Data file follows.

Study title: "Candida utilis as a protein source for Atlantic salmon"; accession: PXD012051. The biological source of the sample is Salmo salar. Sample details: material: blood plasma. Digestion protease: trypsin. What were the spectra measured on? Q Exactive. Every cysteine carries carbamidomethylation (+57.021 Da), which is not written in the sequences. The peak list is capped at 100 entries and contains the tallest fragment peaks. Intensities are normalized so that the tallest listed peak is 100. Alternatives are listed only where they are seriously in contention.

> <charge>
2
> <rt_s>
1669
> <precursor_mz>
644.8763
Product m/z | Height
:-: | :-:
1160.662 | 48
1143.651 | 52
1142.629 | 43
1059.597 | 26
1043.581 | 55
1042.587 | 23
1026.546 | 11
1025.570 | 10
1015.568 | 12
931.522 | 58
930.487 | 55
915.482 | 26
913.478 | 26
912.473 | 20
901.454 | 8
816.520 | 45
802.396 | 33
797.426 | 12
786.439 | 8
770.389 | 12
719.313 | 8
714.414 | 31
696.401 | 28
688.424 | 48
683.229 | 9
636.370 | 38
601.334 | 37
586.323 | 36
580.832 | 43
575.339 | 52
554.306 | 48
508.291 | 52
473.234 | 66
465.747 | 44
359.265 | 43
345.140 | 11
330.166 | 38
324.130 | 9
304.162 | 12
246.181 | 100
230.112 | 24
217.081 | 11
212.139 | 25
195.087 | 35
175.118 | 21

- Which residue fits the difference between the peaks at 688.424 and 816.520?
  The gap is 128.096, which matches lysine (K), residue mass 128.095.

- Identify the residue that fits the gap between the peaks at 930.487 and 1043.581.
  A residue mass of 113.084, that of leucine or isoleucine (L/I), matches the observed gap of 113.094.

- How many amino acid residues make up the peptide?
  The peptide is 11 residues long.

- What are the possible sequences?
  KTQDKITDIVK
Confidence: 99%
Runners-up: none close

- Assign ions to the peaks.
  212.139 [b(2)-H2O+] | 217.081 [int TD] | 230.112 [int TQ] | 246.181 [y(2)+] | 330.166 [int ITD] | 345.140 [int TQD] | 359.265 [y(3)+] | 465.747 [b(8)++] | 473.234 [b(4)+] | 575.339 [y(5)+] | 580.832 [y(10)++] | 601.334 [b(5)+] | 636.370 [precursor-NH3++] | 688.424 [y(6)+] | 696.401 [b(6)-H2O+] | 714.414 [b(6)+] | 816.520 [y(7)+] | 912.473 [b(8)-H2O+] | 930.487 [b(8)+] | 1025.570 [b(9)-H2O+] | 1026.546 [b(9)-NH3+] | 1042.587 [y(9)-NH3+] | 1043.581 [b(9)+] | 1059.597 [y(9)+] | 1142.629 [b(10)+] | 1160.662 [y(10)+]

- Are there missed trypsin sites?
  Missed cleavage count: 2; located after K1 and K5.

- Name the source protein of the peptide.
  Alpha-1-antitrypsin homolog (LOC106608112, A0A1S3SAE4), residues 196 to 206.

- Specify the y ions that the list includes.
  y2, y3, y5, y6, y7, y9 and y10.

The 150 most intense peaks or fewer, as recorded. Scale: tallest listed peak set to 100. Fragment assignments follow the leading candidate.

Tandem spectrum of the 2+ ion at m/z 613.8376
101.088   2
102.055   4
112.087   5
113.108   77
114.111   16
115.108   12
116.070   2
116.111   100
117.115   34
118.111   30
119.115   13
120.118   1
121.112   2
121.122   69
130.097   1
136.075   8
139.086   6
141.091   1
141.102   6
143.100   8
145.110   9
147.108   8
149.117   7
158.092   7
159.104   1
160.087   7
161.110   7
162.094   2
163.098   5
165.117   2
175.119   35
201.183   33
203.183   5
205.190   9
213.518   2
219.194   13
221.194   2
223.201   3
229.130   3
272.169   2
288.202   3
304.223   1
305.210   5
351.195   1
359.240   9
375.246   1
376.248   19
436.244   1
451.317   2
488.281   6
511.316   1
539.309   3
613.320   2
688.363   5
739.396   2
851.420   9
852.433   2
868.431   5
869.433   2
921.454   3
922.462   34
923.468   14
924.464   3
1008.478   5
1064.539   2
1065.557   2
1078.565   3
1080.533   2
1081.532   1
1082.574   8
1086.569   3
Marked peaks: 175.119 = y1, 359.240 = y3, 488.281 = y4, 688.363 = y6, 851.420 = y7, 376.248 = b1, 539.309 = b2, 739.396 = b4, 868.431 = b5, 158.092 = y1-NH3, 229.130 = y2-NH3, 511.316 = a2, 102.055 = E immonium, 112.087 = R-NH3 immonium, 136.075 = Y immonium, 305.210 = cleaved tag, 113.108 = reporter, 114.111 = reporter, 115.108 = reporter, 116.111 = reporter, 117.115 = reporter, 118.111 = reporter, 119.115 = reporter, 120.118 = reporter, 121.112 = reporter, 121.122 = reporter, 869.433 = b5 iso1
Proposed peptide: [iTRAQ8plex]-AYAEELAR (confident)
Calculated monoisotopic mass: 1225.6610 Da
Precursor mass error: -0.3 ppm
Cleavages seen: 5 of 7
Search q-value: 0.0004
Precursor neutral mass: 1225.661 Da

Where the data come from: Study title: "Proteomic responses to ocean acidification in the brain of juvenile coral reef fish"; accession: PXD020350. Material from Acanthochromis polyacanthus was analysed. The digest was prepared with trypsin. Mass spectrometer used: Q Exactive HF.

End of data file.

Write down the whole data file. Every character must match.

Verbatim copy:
Study title: "Candida utilis as a protein source for Atlantic salmon"; accession: PXD012051. The biological source of the sample is Salmo salar. Sample details: material: blood plasma. Digestion protease: trypsin. What were the spectra measured on? Q Exactive. Every cysteine carries carbamidomethylation (+57.021 Da), which is not written in the sequences. The peak list is capped at 100 entries and contains the tallest fragment peaks. Intensities are normalized so that the tallest listed peak is 100. Alternatives are listed only where they are seriously in contention.

> <charge>
2
> <rt_s>
1669
> <precursor_mz>
644.8763
Product m/z | Height
:-: | :-:
1160.662 | 48
1143.651 | 52
1142.629 | 43
1059.597 | 26
1043.581 | 55
1042.587 | 23
1026.546 | 11
1025.570 | 10
1015.568 | 12
931.522 | 58
930.487 | 55
915.482 | 26
913.478 | 26
912.473 | 20
901.454 | 8
816.520 | 45
802.396 | 33
797.426 | 12
786.439 | 8
770.389 | 12
719.313 | 8
714.414 | 31
696.401 | 28
688.424 | 48
683.229 | 9
636.370 | 38
601.334 | 37
586.323 | 36
580.832 | 43
575.339 | 52
554.306 | 48
508.291 | 52
473.234 | 66
465.747 | 44
359.265 | 43
345.140 | 11
330.166 | 38
324.130 | 9
304.162 | 12
246.181 | 100
230.112 | 24
217.081 | 11
212.139 | 25
195.087 | 35
175.118 | 21

- Which residue fits the difference between the peaks at 688.424 and 816.520?
  The gap is 128.096, which matches lysine (K), residue mass 128.095.

- Identify the residue that fits the gap between the peaks at 930.487 and 1043.581.
  A residue mass of 113.084, that of leucine or isoleucine (L/I), matches the observed gap of 113.094.

- How many amino acid residues make up the peptide?
  The peptide is 11 residues long.

- What are the possible sequences?
  KTQDKITDIVK
Confidence: 99%
Runners-up: none close

- Assign ions to the peaks.
  212.139 [b(2)-H2O+] | 217.081 [int TD] | 230.112 [int TQ] | 246.181 [y(2)+] | 330.166 [int ITD] | 345.140 [int TQD] | 359.265 [y(3)+] | 465.747 [b(8)++] | 473.234 [b(4)+] | 575.339 [y(5)+] | 580.832 [y(10)++] | 601.334 [b(5)+] | 636.370 [precursor-NH3++] | 688.424 [y(6)+] | 696.401 [b(6)-H2O+] | 714.414 [b(6)+] | 816.520 [y(7)+] | 912.473 [b(8)-H2O+] | 930.487 [b(8)+] | 1025.570 [b(9)-H2O+] | 1026.546 [b(9)-NH3+] | 1042.587 [y(9)-NH3+] | 1043.581 [b(9)+] | 1059.597 [y(9)+] | 1142.629 [b(10)+] | 1160.662 [y(10)+]

- Are there missed trypsin sites?
  Missed cleavage count: 2; located after K1 and K5.

- Name the source protein of the peptide.
  Alpha-1-antitrypsin homolog (LOC106608112, A0A1S3SAE4), residues 196 to 206.

- Specify the y ions that the list includes.
  y2, y3, y5, y6, y7, y9 and y10.

The 150 most intense peaks or fewer, as recorded. Scale: tallest listed peak set to 100. Fragment assignments follow the leading candidate.

Tandem spectrum of the 2+ ion at m/z 613.8376
101.088   2
102.055   4
112.087   5
113.108   77
114.111   16
115.108   12
116.070   2
116.111   100
117.115   34
118.111   30
119.115   13
120.118   1
121.112   2
121.122   69
130.097   1
136.075   8
139.086   6
141.091   1
141.102   6
143.100   8
145.110   9
147.108   8
149.117   7
158.092   7
159.104   1
160.087   7
161.110   7
162.094   2
163.098   5
165.117   2
175.119   35
201.183   33
203.183   5
205.190   9
213.518   2
219.194   13
221.194   2
223.201   3
229.130   3
272.169   2
288.202   3
304.223   1
305.210   5
351.195   1
359.240   9
375.246   1
376.248   19
436.244   1
451.317   2
488.281   6
511.316   1
539.309   3
613.320   2
688.363   5
739.396   2
851.420   9
852.433   2
868.431   5
869.433   2
921.454   3
922.462   34
923.468   14
924.464   3
1008.478   5
1064.539   2
1065.557   2
1078.565   3
1080.533   2
1081.532   1
1082.574   8
1086.569   3
Marked peaks: 175.119 = y1, 359.240 = y3, 488.281 = y4, 688.363 = y6, 851.420 = y7, 376.248 = b1, 539.309 = b2, 739.396 = b4, 868.431 = b5, 158.092 = y1-NH3, 229.130 = y2-NH3, 511.316 = a2, 102.055 = E immonium, 112.087 = R-NH3 immonium, 136.075 = Y immonium, 305.210 = cleaved tag, 113.108 = reporter, 114.111 = reporter, 115.108 = reporter, 116.111 = reporter, 117.115 = reporter, 118.111 = reporter, 119.115 = reporter, 120.118 = reporter, 121.112 = reporter, 121.122 = reporter, 869.433 = b5 iso1
Proposed peptide: [iTRAQ8plex]-AYAEELAR (confident)
Calculated monoisotopic mass: 1225.6610 Da
Precursor mass error: -0.3 ppm
Cleavages seen: 5 of 7
Search q-value: 0.0004
Precursor neutral mass: 1225.661 Da

Where the data come from: Study title: "Proteomic responses to ocean acidification in the brain of juvenile coral reef fish"; accession: PXD020350. Material from Acanthochromis polyacanthus was analysed. The digest was prepared with trypsin. Mass spectrometer used: Q Exactive HF.